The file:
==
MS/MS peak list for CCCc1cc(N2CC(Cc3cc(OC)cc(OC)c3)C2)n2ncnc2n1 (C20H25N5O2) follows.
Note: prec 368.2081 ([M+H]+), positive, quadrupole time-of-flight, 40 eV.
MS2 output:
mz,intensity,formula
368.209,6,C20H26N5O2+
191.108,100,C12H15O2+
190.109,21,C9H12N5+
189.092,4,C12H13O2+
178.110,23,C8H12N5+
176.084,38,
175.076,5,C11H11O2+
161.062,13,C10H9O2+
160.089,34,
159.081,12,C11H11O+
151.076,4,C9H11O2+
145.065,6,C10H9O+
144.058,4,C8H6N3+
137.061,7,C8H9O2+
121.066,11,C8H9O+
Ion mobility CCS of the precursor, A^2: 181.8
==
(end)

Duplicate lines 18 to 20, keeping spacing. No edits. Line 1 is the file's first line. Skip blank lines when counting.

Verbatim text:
137.061,7,C8H9O2+
121.066,11,C8H9O+
Ion mobility CCS of the precursor, A^2: 181.8